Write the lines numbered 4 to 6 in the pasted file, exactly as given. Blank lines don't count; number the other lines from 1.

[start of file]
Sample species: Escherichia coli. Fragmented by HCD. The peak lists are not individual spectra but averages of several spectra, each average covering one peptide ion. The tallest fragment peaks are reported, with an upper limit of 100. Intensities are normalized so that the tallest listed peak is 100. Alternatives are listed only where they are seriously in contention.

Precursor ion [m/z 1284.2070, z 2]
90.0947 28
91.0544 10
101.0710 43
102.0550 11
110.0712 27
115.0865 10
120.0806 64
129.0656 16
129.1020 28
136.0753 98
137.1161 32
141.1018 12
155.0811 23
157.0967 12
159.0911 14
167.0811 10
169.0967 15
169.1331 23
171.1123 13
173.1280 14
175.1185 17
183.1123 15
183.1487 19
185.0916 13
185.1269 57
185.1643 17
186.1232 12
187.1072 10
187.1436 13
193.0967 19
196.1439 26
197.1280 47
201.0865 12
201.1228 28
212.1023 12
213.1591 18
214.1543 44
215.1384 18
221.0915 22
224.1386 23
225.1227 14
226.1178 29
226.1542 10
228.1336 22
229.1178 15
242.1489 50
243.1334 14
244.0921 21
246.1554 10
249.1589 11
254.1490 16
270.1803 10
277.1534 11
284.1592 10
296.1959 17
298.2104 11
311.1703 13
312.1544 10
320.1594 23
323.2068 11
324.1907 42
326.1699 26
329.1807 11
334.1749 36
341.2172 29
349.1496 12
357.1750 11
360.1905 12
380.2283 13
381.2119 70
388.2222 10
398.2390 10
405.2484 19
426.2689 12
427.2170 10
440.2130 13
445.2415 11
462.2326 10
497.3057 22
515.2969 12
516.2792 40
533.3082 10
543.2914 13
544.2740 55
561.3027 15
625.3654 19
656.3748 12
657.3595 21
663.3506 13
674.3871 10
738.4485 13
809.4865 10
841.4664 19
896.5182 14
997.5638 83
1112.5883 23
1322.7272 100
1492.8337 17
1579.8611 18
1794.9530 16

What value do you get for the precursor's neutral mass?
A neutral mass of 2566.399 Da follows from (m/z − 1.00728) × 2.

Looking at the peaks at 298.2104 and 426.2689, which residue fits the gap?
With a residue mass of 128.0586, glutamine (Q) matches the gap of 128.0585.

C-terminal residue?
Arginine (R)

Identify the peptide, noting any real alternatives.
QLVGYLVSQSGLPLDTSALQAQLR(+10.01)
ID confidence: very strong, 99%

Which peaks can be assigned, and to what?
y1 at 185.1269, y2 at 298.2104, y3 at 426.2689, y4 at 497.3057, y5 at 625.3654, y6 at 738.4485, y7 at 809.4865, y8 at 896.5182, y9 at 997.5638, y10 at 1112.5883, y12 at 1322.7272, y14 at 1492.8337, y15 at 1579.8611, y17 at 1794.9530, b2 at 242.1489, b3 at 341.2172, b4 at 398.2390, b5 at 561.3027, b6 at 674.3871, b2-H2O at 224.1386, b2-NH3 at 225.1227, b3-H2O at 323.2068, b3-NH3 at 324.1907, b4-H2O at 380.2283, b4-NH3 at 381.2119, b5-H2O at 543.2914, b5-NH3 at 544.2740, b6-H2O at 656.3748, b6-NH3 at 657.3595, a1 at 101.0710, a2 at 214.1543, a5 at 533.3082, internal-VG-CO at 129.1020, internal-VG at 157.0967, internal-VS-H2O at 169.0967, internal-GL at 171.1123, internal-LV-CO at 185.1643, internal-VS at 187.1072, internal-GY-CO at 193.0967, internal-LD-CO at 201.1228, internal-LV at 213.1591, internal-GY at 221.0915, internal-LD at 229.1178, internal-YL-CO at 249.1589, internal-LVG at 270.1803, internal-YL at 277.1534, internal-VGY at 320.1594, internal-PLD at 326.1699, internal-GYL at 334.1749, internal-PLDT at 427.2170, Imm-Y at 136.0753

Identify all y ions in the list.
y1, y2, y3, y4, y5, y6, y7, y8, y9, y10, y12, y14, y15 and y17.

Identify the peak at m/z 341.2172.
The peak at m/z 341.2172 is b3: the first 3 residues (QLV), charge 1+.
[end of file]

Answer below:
91.0544 10
101.0710 43
102.0550 11